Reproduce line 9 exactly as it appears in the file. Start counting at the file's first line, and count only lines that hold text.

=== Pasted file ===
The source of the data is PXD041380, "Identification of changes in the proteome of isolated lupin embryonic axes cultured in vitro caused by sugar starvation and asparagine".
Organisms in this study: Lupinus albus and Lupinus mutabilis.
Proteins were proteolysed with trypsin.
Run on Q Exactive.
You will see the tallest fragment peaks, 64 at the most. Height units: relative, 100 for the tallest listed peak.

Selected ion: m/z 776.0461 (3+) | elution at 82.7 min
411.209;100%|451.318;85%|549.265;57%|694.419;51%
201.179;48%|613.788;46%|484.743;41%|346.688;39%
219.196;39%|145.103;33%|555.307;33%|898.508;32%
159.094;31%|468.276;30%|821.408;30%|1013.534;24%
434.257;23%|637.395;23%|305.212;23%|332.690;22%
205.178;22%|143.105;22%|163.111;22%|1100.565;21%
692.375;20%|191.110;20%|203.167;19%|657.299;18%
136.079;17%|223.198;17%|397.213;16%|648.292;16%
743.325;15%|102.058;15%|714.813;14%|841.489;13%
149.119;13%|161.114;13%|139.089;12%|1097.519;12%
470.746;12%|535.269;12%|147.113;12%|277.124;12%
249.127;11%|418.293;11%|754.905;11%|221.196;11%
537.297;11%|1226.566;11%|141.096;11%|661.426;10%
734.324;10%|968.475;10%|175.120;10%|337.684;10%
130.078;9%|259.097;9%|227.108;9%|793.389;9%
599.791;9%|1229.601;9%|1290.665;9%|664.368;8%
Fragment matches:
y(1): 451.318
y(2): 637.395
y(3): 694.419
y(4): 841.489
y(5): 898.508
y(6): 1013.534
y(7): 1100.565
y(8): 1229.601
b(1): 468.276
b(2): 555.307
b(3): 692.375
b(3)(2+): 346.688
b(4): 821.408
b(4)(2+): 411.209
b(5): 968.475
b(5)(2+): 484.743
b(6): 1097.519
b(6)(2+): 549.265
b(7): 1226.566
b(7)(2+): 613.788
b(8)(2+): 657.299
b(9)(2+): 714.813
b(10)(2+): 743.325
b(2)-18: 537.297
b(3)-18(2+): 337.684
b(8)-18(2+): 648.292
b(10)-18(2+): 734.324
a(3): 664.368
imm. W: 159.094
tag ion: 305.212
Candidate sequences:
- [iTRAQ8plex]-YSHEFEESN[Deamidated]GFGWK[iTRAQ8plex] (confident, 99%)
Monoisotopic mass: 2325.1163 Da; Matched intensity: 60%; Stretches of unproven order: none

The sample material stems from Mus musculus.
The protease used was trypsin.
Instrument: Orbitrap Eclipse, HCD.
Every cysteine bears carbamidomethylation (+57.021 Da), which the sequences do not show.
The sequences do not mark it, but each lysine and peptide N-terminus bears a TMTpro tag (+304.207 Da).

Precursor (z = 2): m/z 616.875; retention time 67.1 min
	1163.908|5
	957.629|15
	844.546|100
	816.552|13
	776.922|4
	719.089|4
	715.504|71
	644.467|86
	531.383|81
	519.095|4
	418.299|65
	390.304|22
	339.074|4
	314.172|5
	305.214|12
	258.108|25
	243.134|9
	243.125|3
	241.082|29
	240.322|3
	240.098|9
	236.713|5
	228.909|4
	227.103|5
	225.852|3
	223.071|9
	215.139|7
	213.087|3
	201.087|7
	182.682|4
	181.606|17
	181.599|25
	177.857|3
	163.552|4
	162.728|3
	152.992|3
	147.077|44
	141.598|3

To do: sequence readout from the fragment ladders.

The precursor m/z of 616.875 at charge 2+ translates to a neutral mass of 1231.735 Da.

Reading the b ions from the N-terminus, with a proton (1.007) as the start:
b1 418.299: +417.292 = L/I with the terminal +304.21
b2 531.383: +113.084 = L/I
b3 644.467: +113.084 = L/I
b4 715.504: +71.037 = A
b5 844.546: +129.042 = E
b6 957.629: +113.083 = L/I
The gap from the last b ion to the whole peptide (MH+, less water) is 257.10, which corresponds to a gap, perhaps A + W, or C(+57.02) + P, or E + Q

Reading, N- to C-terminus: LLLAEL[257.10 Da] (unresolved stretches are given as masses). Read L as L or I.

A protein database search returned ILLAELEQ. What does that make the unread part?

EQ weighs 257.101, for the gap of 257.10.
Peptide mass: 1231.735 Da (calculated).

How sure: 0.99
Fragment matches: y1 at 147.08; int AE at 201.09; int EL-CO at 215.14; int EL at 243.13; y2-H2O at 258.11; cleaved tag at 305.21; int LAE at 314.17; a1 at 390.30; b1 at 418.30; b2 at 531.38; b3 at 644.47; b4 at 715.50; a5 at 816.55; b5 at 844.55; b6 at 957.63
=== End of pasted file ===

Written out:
219.196;39%|145.103;33%|555.307;33%|898.508;32%